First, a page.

There are five easy steps to being a good negotiator. In the last issue’s article, I spelled out the first two steps: preparing for negotiations and exchanging necessary information. Today, I’ll pick up on steps three, four and five, all of which I teach in my advanced negotiation course.
Know Your Case Quite frequently, one or more of the litigation teams do not fully understand the value and risks of their case. The lawyer may be unprepared in one or more aspects of the case. The lawyer may be prepared but hasn’t communicated his/her understanding about value to the client. And, more frequently, the lawyer is prepared and has tried on many occasions to communicate his/her analysis to the client, and the client either does not get it or accept it.
As a result, that team doesn’t have a common understanding about the value of the case and, thus, their initial bargaining positions are often unrealistic.
Much of the time spent by mediators at the beginning of private sessions is aimed at helping an unprepared lawyer and client team come to a common understanding about the value of their case. As a result of that disparity, many hours are spent by mediators helping the members of an unprepared team communicate with each other in order to create productive and realistic proposals.
Action: Prepare yourself and your client about the facts and law in the case, so that in the days prior to the negotiation your team develops a common understanding of the case’s strengths and risks
Develop a Bargaining Plan A plan for bargaining consists of at least three elements: a starting number, a tentative walk away number (the other end of the bargaining range), and a series of moves that could take one through that range if need be to settle the case.
This is where conducting a case analysis, including jury verdict research, and developing a bargaining plan inform each other. As an example, let me suggest that one’s (plaintiff’s) starting number should be no higher than one’s highest damage figure possible in court with no discount for risk in either the liability or damage aspects of the case.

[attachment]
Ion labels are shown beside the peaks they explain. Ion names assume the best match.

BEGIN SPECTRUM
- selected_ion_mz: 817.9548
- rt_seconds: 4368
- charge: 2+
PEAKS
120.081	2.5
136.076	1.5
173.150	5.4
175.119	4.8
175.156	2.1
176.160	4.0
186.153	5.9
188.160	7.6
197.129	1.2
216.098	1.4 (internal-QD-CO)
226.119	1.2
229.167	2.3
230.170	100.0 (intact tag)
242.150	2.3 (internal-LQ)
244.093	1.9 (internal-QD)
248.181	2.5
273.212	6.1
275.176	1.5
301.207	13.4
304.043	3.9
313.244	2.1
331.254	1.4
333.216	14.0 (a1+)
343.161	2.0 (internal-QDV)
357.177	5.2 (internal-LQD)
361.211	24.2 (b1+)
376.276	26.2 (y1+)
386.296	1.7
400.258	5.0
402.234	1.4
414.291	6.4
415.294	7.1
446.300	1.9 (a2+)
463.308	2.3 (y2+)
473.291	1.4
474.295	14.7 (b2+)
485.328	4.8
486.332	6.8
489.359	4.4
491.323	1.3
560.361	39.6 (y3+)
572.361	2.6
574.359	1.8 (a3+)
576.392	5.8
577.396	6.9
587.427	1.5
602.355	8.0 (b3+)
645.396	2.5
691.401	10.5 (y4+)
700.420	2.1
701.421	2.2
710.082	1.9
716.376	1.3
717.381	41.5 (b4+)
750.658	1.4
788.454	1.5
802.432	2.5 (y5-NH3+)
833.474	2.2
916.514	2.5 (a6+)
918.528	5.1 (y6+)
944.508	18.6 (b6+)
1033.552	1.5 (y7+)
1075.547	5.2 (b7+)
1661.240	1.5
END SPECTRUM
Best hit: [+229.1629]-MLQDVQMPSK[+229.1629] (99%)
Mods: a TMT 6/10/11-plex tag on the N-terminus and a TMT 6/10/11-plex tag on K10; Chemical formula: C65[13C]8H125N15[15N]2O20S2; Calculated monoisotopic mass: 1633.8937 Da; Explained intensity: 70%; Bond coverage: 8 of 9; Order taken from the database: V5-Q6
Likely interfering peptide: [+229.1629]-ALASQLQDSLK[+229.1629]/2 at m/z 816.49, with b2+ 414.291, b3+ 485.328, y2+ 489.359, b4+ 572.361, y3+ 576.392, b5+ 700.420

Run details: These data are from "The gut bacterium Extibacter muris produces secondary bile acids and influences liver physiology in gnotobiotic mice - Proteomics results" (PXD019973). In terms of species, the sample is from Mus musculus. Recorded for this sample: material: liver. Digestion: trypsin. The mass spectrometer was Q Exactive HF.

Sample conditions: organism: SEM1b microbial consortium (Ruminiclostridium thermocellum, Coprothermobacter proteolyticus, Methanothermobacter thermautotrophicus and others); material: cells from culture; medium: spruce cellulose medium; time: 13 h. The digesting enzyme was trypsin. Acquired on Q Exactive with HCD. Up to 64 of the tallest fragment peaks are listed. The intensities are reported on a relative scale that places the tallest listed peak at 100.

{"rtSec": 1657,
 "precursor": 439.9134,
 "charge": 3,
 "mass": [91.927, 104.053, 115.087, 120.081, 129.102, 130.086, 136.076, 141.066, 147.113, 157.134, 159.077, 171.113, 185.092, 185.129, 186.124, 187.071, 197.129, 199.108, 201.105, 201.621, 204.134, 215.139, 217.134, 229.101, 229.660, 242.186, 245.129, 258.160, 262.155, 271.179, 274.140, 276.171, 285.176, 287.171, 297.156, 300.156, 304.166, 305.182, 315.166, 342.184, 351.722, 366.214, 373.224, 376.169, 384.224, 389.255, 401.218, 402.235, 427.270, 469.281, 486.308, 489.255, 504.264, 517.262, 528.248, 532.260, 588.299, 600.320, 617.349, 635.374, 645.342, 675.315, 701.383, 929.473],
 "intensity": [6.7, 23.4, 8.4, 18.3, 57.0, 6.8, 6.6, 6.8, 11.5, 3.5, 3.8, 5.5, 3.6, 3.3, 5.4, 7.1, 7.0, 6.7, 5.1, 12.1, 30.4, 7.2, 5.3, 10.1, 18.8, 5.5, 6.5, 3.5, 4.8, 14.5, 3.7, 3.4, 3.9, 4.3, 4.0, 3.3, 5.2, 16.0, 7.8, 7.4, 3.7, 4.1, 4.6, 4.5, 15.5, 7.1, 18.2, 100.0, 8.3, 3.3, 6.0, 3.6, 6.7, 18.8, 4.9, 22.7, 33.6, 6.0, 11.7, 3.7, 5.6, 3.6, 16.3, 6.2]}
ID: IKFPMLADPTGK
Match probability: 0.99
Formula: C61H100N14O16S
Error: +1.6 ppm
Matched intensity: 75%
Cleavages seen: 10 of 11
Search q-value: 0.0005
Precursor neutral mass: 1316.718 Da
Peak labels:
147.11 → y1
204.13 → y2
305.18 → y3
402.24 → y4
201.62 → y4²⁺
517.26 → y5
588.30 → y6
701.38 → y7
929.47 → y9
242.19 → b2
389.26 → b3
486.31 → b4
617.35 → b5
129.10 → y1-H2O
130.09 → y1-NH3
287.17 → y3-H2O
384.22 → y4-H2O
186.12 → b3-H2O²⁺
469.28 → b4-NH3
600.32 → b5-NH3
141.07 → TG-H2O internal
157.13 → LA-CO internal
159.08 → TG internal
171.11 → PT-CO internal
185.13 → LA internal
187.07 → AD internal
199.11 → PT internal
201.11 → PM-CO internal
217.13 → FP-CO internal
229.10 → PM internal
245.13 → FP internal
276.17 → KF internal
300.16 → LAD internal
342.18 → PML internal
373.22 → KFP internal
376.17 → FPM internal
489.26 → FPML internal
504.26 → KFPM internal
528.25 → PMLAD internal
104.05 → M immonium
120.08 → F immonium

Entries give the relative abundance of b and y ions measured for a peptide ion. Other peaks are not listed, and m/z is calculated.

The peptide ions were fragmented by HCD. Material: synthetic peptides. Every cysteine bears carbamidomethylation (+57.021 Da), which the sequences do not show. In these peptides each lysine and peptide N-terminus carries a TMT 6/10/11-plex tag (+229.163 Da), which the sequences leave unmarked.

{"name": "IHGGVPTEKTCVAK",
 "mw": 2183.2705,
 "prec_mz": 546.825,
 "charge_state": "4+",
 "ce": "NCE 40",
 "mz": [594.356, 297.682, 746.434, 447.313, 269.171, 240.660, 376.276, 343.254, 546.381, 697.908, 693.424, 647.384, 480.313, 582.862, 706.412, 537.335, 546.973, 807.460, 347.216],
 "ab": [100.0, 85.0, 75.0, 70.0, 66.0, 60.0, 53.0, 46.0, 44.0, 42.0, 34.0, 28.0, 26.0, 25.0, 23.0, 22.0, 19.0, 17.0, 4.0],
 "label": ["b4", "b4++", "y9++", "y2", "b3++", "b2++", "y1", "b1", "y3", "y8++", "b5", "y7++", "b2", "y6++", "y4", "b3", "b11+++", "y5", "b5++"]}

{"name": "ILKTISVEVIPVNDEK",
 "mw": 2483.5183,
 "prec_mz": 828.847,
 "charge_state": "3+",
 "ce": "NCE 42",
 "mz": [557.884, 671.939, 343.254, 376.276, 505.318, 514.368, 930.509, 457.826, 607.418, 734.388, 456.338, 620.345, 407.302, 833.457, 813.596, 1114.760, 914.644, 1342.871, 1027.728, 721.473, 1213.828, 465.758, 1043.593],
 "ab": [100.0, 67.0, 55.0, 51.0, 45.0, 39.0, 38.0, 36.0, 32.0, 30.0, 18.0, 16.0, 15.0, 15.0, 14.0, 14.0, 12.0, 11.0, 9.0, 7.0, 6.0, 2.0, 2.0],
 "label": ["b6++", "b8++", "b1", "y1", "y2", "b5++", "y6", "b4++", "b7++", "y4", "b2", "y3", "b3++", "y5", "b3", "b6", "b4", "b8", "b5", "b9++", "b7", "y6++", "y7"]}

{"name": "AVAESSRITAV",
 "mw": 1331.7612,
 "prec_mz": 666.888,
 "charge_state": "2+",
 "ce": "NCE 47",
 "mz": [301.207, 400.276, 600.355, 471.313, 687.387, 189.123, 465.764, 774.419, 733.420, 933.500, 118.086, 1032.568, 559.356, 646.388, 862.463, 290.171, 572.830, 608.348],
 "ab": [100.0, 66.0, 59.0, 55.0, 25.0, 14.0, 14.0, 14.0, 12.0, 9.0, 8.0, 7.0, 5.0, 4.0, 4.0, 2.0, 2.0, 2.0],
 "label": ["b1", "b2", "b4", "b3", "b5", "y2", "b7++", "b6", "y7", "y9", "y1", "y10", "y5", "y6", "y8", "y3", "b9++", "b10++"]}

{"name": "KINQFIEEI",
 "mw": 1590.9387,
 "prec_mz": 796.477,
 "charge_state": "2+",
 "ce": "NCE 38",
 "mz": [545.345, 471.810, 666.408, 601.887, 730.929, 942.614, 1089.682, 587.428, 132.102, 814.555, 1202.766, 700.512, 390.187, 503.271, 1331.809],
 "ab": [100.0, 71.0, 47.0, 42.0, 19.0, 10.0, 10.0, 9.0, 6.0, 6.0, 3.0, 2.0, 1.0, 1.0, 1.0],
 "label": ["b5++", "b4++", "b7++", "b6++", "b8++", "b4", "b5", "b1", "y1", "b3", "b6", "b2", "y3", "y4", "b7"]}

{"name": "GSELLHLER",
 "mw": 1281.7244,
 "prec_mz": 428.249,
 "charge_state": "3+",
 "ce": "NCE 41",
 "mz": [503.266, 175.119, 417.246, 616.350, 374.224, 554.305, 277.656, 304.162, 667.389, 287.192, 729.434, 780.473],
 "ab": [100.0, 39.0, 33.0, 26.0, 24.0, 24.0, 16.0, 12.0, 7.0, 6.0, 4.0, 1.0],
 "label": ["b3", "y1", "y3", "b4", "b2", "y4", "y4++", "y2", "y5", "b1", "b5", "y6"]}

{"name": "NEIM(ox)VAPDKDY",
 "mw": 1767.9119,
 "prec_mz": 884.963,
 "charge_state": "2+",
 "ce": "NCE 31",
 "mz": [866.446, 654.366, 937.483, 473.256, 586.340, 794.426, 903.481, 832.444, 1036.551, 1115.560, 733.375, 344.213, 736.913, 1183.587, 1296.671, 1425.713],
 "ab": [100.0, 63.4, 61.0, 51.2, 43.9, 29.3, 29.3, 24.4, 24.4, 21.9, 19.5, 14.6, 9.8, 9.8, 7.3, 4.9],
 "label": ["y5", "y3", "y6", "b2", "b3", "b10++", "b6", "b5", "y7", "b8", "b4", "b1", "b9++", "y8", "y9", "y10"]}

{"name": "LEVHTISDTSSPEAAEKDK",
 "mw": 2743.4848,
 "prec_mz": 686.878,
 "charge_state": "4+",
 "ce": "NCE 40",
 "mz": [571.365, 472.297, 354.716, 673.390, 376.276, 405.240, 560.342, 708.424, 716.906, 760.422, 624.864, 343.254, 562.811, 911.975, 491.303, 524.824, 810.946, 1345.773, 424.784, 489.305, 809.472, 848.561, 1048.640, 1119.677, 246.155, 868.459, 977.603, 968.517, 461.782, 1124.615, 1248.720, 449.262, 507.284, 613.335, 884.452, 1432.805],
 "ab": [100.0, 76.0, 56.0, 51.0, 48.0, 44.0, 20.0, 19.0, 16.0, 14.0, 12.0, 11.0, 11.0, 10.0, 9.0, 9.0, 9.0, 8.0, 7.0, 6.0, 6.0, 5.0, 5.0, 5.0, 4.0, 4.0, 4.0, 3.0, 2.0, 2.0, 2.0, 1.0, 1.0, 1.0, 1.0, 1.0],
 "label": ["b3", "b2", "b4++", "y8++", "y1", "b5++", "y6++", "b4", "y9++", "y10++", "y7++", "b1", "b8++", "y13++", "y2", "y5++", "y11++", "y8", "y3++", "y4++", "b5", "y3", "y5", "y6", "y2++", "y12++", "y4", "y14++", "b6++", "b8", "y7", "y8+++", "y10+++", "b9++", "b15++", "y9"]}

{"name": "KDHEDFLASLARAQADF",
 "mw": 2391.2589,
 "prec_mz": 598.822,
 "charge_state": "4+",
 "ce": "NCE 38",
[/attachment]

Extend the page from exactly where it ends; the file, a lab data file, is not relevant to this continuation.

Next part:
If one’s starting number cannot be justified by case analysis and thus is unrealistically high (or low, for the defense), it will motivate the other side to counter with unrealistic proposals as well.
Most attorneys neglect this aspect of the bargaining phase. Because they have no plan for movement from proposal to proposal, attorneys tend to react to the other side’s movement in kind. We tend to reward the other side’s movement with movement of our own or punish the other side’s meager movement with meager movement of our own. As a result of this reactive bargaining, the parties’ subsequent increments decrease in value and result in what I call the positional bargaining death spiral, impasses that occur before the parties have exhausted their negotiation ranges.
Action: Develop a negotiation range before you arrive at mediation that is based upon your case analysis and plan your moves through that range rather than react to the other side’s movement.
Negotiation Skills and Trial Skills Aren’t the Same. The tone and choice of words for persuading a jury should be different from the tone and choice of words for negotiation. In trial practice, we use a lot of adjectives and adverbs, designed to heighten or lower the passions of our audience which is either a judge, a jury or an arbitrator. The audience for our persuasive conversation in negotiations is the opposing team. Unlike juries, they aren’t persuaded by the use of adjectives and adverbs; rather, they are incensed and repelled by them. Hence, I suggest you excise adjectives and adverbs from your speech if you want to persuade the other side about risks they face in the case.
Similarly, most people are repelled by the use of intimidation and harsh words, so if you want the other side to move toward you in negotiations, do everything you can do not to intimidate your opponent (unless of course, you intentionally have built your strategy around intimidation). In addition, the most casual use of legal jargon by lawyers often is experienced by lay people as threatening or intimidating. That includes the use of words like fraud and heinous, or legal concepts such as punitive damages. Remember, the very people we are suing are the same people we need to persuade to settle with us. I suggest that you use plain English to explain legal concepts, so that your opponents are not repelled by your choice of words.
I suggest that you pay attention to the way in which you communicate non-verbally. I’m referring in particular to our communications in opening sessions in which we talk about our views of the case. It is current wisdom that we should use that opportunity to talk directly to lay persons on the other side. I counsel against that approach and suggest that locking eyes with an opposing party, no matter how benign our language and tone may be, is an intimidating experience to most lay persons. The average lay person cannot absorb legal analysis while being locked in visual contact with opposing counsel. They feel trapped, caged and put on the spot, without being able to respond.
Action: In general sessions, say your pleasantries to the opposing parties and then address the mediator with your evaluation of the case. They will be more likely to hear what you have to say.Andy Little